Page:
The Storyboard: An Outline for Visual Technical Communications

As technical communicators, we’re often assigned to projects that appeal to more than one sense—words, visuals and sounds—to convey a message.  A multi-media technical communications project requires not only creative skills, but organizational skills as well. We can settle on a concept, a delivery method, and come up with ideas for visuals and copy points. But, we need feedback before we invest the time producing our project, or we may find we’ve gone down the proverbial rabbit hole and missed the intended goal of the project. You’re probably familiar with at least some the tools to create presentations, tutorials, videos, animated instructions and other technical communications projects There is one fairly low-tech tool to help organize and structure your multi-media project—the storyboard.

Storyboards help you organize before you begin to develop your presentation, video tutorial, animation, simulation or web-based training, by putting it into a format that allows others to see the sequence of your presentation before you begin production. It helps organize the pile (or the idea that could become a pile) of videos, photos, audio clips, and documents according to a logical sequence that can be aligned with text or audio.

 

Introduction to the Technical Communications Storyboard

According to Wikipedia, “ Storyboards are graphic organizers in the form of illustrations or images displayed in sequence for the purpose of pre-visualizing a motion picture, animation, motion graphic or interactive media sequence.”

Storyboards range from simple hand drawn stick figures on scratch paper, to extravagantly detailed full-color artwork, or they can be created using photos or cutouts from magazines, anything that helps accurately represent a particular scene.  Technical communications teams understand the importance of accuracy, and accuracy in defining visual concepts is no different. Take a look at the Resources list at the end of the article for links to more information on creating storyboards.

Benefits of Using the Storyboard

A storyboard requires its own level of effort within the overall technical communications project, but there are significant benefits to be gained from the extra effort:

  • A storyboard provides a visual outline to solicit feedback, review and approvals.
  • A storyboard serves as a framework on which to place and manipulate all the elements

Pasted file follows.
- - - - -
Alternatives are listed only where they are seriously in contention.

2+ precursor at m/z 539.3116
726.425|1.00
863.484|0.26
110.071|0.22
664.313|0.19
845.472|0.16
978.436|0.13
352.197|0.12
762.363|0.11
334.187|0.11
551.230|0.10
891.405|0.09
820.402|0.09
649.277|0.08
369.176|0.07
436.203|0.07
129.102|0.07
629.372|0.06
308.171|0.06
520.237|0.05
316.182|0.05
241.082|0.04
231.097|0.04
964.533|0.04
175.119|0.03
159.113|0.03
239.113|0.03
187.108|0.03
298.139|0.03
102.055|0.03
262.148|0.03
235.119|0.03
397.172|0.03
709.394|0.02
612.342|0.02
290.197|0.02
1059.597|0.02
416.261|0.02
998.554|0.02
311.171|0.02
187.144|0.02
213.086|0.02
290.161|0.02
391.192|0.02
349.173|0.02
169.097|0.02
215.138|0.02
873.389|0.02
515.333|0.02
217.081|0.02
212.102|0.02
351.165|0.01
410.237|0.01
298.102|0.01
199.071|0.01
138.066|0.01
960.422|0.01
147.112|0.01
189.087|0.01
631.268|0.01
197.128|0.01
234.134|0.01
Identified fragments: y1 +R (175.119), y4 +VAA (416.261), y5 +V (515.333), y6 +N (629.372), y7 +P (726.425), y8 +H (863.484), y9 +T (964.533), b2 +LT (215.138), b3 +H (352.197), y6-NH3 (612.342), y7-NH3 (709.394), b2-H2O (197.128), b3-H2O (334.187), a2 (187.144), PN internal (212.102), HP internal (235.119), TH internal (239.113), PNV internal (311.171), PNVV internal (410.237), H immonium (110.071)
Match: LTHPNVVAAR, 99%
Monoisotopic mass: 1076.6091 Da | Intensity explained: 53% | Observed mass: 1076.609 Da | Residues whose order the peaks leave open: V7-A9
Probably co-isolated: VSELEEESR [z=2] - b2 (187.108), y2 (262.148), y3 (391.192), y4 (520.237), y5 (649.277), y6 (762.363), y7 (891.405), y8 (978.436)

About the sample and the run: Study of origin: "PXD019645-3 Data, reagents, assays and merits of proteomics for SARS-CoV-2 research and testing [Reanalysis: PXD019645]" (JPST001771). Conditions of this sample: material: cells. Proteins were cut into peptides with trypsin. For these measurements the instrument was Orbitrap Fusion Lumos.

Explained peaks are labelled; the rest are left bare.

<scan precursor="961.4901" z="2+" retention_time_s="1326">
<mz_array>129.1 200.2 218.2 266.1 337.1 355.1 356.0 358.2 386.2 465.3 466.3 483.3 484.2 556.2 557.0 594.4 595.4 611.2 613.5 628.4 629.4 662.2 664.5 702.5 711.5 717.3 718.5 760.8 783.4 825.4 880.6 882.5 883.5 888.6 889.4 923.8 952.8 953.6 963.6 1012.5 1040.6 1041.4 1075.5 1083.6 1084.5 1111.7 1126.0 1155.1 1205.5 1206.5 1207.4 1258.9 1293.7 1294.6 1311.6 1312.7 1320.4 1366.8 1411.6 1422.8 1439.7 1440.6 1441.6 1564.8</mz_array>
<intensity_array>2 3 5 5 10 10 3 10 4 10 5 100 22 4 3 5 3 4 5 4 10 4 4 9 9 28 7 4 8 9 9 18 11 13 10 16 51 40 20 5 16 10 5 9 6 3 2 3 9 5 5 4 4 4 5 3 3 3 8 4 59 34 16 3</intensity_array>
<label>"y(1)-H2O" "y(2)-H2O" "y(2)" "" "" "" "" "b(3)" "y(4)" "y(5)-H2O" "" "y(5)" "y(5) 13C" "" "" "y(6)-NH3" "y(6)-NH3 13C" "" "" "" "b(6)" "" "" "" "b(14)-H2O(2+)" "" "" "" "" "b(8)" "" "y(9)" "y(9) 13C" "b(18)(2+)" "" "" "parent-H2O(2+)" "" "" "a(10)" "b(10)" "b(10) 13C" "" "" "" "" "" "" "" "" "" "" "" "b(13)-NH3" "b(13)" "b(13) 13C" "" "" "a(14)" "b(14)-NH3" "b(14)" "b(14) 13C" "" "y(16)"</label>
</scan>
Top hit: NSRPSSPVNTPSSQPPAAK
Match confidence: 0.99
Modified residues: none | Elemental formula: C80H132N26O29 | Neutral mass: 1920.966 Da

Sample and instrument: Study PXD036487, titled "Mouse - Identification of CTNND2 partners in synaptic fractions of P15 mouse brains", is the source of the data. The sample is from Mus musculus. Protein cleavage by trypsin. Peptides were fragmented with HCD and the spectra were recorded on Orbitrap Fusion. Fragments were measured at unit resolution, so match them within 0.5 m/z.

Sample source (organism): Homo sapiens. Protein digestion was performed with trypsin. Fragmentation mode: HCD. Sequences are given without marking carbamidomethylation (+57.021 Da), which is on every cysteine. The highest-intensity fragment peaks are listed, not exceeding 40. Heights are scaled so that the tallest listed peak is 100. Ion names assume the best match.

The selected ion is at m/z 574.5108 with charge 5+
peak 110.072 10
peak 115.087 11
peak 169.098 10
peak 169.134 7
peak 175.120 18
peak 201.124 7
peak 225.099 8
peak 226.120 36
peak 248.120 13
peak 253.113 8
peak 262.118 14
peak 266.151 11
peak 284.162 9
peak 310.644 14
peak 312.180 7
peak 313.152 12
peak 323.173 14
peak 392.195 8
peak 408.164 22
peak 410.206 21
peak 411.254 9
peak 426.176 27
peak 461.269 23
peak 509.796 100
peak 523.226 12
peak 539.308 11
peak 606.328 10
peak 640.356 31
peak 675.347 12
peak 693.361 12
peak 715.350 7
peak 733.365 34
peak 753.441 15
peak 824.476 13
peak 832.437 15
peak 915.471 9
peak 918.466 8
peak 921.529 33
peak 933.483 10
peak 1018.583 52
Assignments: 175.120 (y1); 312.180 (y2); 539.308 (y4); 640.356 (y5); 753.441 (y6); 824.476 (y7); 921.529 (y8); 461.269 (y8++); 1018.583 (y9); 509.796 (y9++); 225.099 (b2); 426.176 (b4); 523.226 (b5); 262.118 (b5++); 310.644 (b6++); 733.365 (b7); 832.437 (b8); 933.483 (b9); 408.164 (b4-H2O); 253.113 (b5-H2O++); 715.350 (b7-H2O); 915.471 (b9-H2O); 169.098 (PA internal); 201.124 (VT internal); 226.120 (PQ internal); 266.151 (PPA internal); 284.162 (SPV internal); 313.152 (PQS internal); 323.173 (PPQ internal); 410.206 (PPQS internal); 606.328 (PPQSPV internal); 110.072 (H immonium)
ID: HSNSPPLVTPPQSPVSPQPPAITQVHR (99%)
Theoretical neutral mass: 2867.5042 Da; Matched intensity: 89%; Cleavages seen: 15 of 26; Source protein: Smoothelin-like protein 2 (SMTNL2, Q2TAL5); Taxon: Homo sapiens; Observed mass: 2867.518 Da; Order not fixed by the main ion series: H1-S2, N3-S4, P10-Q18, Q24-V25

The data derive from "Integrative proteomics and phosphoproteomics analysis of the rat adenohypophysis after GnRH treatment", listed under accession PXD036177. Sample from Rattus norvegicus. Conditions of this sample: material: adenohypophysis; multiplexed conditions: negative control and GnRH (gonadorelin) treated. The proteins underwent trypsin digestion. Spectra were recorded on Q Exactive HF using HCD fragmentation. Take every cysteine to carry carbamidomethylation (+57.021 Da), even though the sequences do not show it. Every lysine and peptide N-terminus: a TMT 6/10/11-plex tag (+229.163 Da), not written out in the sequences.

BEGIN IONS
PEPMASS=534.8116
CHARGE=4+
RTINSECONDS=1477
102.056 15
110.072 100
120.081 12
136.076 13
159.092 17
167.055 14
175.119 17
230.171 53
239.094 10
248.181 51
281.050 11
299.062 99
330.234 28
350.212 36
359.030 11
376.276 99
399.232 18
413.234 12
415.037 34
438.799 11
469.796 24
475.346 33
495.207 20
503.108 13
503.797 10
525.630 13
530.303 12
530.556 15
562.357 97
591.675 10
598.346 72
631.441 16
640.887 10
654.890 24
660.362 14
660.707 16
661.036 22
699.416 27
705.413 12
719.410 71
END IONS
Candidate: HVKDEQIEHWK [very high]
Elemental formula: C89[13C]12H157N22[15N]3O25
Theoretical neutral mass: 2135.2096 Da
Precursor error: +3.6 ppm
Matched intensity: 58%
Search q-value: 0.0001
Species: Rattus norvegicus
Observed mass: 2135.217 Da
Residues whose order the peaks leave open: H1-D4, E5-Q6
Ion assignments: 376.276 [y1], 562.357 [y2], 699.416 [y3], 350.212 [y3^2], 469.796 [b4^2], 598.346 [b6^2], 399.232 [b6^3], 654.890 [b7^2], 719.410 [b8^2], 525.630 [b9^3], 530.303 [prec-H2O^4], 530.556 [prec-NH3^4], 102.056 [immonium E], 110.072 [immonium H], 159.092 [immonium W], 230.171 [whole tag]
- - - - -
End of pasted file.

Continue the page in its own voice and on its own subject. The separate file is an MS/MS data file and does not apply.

• A storyboard visualizes the project as a whole and in sequence to provide the roadmap during production

The Importance of Feedback

Like complex manuals or comprehensive help systems, creating a visual technical communications project, requires long hours, diligence, and great patience. So if you have to go back and remake any part of complex project, you waste valuable time and effort. Create the storyboard first to allow the stake holders to visualize the full project. This provides opportunities for specific feedback and approval, helping to minimize rework after you begin production.

Creating a Framework to Organize the Project

Like steel girders make up the framework of a new office building, the storyboard serves as the visual structure on which the elements of your visual technical communications project are laid out and organized.

Using a storyboard template you can determine what elements–video, audio, photos, screen shots, and user interactions—are placed within the display.  You can flesh out script notes or add links to the actual script, length of time for the panel, and any special effects (SFX).  You can also include a photo or hand drawn pictorial of the event(s) for that particular shot. Use one panel for each shot and add as much detail as necessary to ensure the concept is easily understood.

Visualizing the Presentation: a Roadmap for Production

Seeing the big picture helps to understand how the various unit-parts work together to create the whole.  Storyboarding is a great tool for seeing the whole technical communications project.

Now that you have all your panels created and laid out in an initial format, you are ready to sort and test your ideas. Ask yourself, and other members of your team some key questions: What doesn’t work? What needs to be modified? Are there additions that might enhance the presentation? Which thoughts get moved into the “ideas for later” bin? Is there anything missing? Are there gaps that might introduce confusion to the consumer? Is there a better way to arrange the project? Which pictures would fit here? What video clips would work best in this panel? Will captions enhance the project here?  The answers provide invaluable feedback that ensures the goals of the project are met.